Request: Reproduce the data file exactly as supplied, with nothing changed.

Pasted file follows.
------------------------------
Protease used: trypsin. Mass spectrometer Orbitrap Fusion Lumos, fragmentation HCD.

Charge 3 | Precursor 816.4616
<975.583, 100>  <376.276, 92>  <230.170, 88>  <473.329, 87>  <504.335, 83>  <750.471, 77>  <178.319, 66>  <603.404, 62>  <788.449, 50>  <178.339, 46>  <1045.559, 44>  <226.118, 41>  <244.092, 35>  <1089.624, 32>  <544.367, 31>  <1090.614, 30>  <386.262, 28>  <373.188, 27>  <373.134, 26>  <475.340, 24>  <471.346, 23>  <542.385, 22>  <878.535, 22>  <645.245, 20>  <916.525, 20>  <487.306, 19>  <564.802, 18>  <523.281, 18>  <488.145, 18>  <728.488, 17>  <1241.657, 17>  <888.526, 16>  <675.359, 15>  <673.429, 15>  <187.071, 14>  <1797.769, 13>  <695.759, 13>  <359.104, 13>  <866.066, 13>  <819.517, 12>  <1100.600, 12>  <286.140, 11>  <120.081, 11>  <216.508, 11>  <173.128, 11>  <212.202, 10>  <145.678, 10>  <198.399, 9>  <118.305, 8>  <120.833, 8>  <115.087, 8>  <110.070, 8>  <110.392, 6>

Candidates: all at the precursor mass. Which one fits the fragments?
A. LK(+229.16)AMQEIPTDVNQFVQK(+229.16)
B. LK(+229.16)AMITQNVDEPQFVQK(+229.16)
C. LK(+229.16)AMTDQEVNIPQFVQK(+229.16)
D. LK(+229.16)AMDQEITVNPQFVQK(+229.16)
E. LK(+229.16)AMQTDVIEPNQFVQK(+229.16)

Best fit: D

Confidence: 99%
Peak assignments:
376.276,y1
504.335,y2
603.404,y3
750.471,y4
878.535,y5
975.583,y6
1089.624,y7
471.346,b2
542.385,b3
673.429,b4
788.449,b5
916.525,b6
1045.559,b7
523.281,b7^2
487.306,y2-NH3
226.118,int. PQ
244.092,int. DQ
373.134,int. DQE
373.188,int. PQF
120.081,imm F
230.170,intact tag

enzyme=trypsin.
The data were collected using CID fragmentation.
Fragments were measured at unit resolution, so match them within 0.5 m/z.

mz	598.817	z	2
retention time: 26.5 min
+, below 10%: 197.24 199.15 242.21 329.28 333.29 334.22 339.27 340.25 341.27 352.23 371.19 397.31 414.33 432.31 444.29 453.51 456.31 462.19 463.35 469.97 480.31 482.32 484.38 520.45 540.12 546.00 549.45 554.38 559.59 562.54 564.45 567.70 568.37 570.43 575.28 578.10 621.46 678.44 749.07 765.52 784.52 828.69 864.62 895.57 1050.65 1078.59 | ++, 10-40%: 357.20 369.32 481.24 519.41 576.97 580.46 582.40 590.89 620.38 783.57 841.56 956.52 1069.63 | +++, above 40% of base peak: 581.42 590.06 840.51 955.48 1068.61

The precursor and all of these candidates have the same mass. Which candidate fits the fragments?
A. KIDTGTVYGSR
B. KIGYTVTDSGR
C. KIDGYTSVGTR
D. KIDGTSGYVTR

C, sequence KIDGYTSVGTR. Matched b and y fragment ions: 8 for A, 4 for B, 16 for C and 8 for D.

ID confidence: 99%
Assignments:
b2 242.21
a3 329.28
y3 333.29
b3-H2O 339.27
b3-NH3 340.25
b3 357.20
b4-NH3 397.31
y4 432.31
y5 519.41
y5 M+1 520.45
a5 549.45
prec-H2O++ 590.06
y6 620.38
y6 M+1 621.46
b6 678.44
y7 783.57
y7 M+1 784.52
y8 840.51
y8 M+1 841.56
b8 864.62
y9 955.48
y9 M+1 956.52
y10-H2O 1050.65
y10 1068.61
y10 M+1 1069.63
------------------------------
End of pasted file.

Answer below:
Protease used: trypsin. Mass spectrometer Orbitrap Fusion Lumos, fragmentation HCD.

Charge 3 | Precursor 816.4616
<975.583, 100>  <376.276, 92>  <230.170, 88>  <473.329, 87>  <504.335, 83>  <750.471, 77>  <178.319, 66>  <603.404, 62>  <788.449, 50>  <178.339, 46>  <1045.559, 44>  <226.118, 41>  <244.092, 35>  <1089.624, 32>  <544.367, 31>  <1090.614, 30>  <386.262, 28>  <373.188, 27>  <373.134, 26>  <475.340, 24>  <471.346, 23>  <542.385, 22>  <878.535, 22>  <645.245, 20>  <916.525, 20>  <487.306, 19>  <564.802, 18>  <523.281, 18>  <488.145, 18>  <728.488, 17>  <1241.657, 17>  <888.526, 16>  <675.359, 15>  <673.429, 15>  <187.071, 14>  <1797.769, 13>  <695.759, 13>  <359.104, 13>  <866.066, 13>  <819.517, 12>  <1100.600, 12>  <286.140, 11>  <120.081, 11>  <216.508, 11>  <173.128, 11>  <212.202, 10>  <145.678, 10>  <198.399, 9>  <118.305, 8>  <120.833, 8>  <115.087, 8>  <110.070, 8>  <110.392, 6>

Candidates: all at the precursor mass. Which one fits the fragments?
A. LK(+229.16)AMQEIPTDVNQFVQK(+229.16)
B. LK(+229.16)AMITQNVDEPQFVQK(+229.16)
C. LK(+229.16)AMTDQEVNIPQFVQK(+229.16)
D. LK(+229.16)AMDQEITVNPQFVQK(+229.16)
E. LK(+229.16)AMQTDVIEPNQFVQK(+229.16)

Best fit: D

Confidence: 99%
Peak assignments:
376.276,y1
504.335,y2
603.404,y3
750.471,y4
878.535,y5
975.583,y6
1089.624,y7
471.346,b2
542.385,b3
673.429,b4
788.449,b5
916.525,b6
1045.559,b7
523.281,b7^2
487.306,y2-NH3
226.118,int. PQ
244.092,int. DQ
373.134,int. DQE
373.188,int. PQF
120.081,imm F
230.170,intact tag

enzyme=trypsin.
The data were collected using CID fragmentation.
Fragments were measured at unit resolution, so match them within 0.5 m/z.

mz	598.817	z	2
retention time: 26.5 min
+, below 10%: 197.24 199.15 242.21 329.28 333.29 334.22 339.27 340.25 341.27 352.23 371.19 397.31 414.33 432.31 444.29 453.51 456.31 462.19 463.35 469.97 480.31 482.32 484.38 520.45 540.12 546.00 549.45 554.38 559.59 562.54 564.45 567.70 568.37 570.43 575.28 578.10 621.46 678.44 749.07 765.52 784.52 828.69 864.62 895.57 1050.65 1078.59 | ++, 10-40%: 357.20 369.32 481.24 519.41 576.97 580.46 582.40 590.89 620.38 783.57 841.56 956.52 1069.63 | +++, above 40% of base peak: 581.42 590.06 840.51 955.48 1068.61

The precursor and all of these candidates have the same mass. Which candidate fits the fragments?
A. KIDTGTVYGSR
B. KIGYTVTDSGR
C. KIDGYTSVGTR
D. KIDGTSGYVTR

C, sequence KIDGYTSVGTR. Matched b and y fragment ions: 8 for A, 4 for B, 16 for C and 8 for D.

ID confidence: 99%
Assignments:
b2 242.21
a3 329.28
y3 333.29
b3-H2O 339.27
b3-NH3 340.25
b3 357.20
b4-NH3 397.31
y4 432.31
y5 519.41
y5 M+1 520.45
a5 549.45
prec-H2O++ 590.06
y6 620.38
y6 M+1 621.46
b6 678.44
y7 783.57
y7 M+1 784.52
y8 840.51
y8 M+1 841.56
b8 864.62
y9 955.48
y9 M+1 956.52
y10-H2O 1050.65
y10 1068.61
y10 M+1 1069.63